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“Most parasites known to affect amphibians tend to be aquatic, so there clearly are benefits to using nontraditional breeding strategies.”

Brian Todd
Odum School of Ecology







When Parasites Spur
New Breeding Habits

By Sam Fahmy


Parasites can harass and even decimate amphibian populations, but Brian Todd believes they might also spur the beleaguered creatures to evolve new and sometimes bizarre breeding strategies.

frogTodd, a researcher in UGA’s Odum School of Ecology, explains that most amphibians—tadpoles, for example—start their lives in water, make their way onto land as adults, and return to the water to breed. Yet there are other breeding strategies as well. Take the Darwin’s frog, which swallows its eggs and a few weeks later regurgitates its young. Or the marsupial frog, a species that carries its eggs on its back until they hatch. Several species lay eggs in small puddles on land or high up in trees, where they bypass the larval stage entirely and hatch as miniature versions of adults.

Researchers have often hypothesized that natural selection favored these nontraditional breeding strategies as a way to avoid predatory fish or the risk of a breeding pond or stream drying up. But in a review article published in the November 2007 issue of The American Naturalist, Todd argues that the diversity of reproductive strategies that amphibians employ might also be influenced by the benefits of avoiding viruses, fungi, and other parasites.

“Most parasites known to affect amphibians tend to be aquatic, so there clearly are benefits to using nontraditional breeding strategies,” said Todd.

He points out that breeding in ponds or streams tends to concentrate amphibians in the same place at the same time, which increases parasite transmission. And the process of metamorphosis it undergoes in such environments decreases the young amphibian’s immunity, another factor that benefits parasites.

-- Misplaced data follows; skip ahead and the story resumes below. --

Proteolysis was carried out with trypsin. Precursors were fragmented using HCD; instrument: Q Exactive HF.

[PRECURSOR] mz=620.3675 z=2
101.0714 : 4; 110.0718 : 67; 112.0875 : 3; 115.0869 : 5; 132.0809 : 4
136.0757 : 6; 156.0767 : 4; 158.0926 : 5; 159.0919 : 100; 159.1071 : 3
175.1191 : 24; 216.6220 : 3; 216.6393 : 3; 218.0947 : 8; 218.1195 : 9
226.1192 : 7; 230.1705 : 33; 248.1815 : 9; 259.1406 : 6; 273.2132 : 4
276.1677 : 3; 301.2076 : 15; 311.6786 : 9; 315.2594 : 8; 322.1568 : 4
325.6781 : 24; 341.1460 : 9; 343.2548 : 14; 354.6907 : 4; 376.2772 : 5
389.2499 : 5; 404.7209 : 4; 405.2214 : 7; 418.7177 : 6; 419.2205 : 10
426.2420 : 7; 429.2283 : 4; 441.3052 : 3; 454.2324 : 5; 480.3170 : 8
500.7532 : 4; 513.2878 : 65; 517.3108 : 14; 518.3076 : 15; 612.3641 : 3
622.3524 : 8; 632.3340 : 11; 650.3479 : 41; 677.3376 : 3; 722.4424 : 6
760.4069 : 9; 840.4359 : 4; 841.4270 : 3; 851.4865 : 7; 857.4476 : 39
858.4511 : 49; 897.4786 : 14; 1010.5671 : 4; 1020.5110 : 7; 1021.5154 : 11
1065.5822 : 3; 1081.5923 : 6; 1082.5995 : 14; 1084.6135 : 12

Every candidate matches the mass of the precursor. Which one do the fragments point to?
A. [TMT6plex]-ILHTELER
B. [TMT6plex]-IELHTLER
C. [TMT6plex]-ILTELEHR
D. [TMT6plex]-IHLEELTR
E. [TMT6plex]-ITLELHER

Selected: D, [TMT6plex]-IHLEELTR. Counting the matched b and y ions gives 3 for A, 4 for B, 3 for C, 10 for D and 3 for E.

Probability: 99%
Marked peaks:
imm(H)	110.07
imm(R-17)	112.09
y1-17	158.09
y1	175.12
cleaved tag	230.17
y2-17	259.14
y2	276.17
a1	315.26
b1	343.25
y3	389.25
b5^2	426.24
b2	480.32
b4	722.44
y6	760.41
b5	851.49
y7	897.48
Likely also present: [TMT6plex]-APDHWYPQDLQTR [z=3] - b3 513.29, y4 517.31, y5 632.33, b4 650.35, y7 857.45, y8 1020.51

Todd said the idea that parasites can influence reproductive strategies is testable. Given that a disease caused by a chytrid fungus is currently causing amphibian-population declines in Central and South America, researchers could examine the populations over time to determine whether species with nontraditional breeding habits were less affected. Scientists could also compare the parasite loads in traditional and nontraditional breeders.

Of course, there are benefits to breeding in the water—most important is that there is plenty of food. But Todd contends that when the death rate from parasites, or any other aquatic threats, exceed the benefits that come from rapid growth, natural selection begins to favor strategies that shorten the aquatic life cycle phase or eliminate it altogether.

“The role of parasites has been overlooked until now,” said Todd. “I want to highlight the idea that they might be important to evolution so that people can begin studying amphibians in a new light.”

For more information, contact Brian Todd at:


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